jumping into ocean

Common Questions for Scott Houston: Chord Jumping

Thousands of people are having fun learning how to play their favorite songs on the piano with Scott Houston’s Piano in a Flash online method. One question Scott gets frequently involves chord movements or jumps. Here’s the question and Scott’s answer to help everyone along as we learn.

Student: How do I decide to move up or down from the current chord I am playing when I get to the next chord symbol?

Scott Houston: “For fear of sounding like a cop-out answer, there is no “right” or “wrong” decision there. It’s just what you think sounds the best, or maybe is the easiest for you to play (or maybe the closest to each other just to make the jumps not so jarring maybe?) In the tunes we are working on here near the beginning of the whole method, we usually just kind of jump back and forth, so it is probably about the same difficulty in either direction. However, as we progress into tunes with more complicated chord progressions, a lot of the time it will be logical to decide to go up or down to a chord based on the following chord after that being close to one or another. Just make your movements as smooth as possible for your own sake. No need to be jumping all over the place unless it’s absolutely necessary.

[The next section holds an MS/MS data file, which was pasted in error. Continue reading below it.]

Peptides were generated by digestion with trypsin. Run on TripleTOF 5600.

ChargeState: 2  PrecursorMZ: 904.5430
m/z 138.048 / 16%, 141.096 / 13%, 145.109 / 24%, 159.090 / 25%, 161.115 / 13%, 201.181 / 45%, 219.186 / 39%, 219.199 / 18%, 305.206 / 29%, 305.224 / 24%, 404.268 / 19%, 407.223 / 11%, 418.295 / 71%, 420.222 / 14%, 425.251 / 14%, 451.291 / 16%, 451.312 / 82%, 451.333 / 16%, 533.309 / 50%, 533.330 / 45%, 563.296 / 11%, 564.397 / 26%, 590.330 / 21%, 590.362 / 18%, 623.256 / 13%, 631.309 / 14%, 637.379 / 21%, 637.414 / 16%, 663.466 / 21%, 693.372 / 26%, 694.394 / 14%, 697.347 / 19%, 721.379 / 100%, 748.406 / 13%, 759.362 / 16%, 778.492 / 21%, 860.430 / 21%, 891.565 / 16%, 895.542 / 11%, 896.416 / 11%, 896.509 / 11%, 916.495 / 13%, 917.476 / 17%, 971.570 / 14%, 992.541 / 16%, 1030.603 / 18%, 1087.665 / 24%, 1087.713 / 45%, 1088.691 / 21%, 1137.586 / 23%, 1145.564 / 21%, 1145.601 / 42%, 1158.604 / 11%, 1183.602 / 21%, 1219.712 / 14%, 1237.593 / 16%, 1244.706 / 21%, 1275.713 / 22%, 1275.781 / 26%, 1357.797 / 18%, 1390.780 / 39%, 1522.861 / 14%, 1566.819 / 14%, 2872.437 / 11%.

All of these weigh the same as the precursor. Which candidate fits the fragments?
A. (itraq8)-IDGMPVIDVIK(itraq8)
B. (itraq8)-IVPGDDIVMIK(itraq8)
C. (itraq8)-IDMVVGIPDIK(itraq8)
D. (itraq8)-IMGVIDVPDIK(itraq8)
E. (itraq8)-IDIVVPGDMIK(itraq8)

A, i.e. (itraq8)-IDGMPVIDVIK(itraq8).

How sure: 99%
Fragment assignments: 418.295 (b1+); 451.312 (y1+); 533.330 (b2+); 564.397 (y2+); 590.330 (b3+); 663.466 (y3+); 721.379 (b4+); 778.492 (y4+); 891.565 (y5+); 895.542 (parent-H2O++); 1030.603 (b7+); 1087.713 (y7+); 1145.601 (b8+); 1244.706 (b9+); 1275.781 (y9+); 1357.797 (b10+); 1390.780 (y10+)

I also think a big part of it is just noticing the difference in sound when you play a chord in one octave or another. Chords tend to sound the best right around the middle of a piano, say from the C one octave below middle C to the F, four notes above middle C. When you start getting a lot higher, or a lot lower than that from a placement standpoint, you’ll start hearing the chords sounding a little “muddy” down low, or just a little “toy piano-like” when you get into the higher octaves.

My advice is to stay near one another when jumping from chord to chord and that will probably be a good guide. Past that—use your ears. What you think sounds the best is probably correct!”

And there you have it. Learning to play the piano is fun—and easier than you probably think. 6x Emmy winner Scott “The Piano Guy” Houston is here to help you. The kids are grown, career is done and it’s YOUR time now. It’s YOUR turn to play!  

1 Comment
  • Karen Hymiller
    Posted at 16:58h, 02 June

    I am still having problems knowing when to play the notes in a chord (when each note of the chord is played separately) with what note in the melody of Felix Navidad! I keep watching you play in this lesson and it looks so easy but when I try to play it, it doesn’t work out right. I don’t know whether it comes from my never had any formal music lessons or the fact that I’m 68 years ago old! Am I a lost cause? Do I need to give up learning to rub my stomach and pat my head?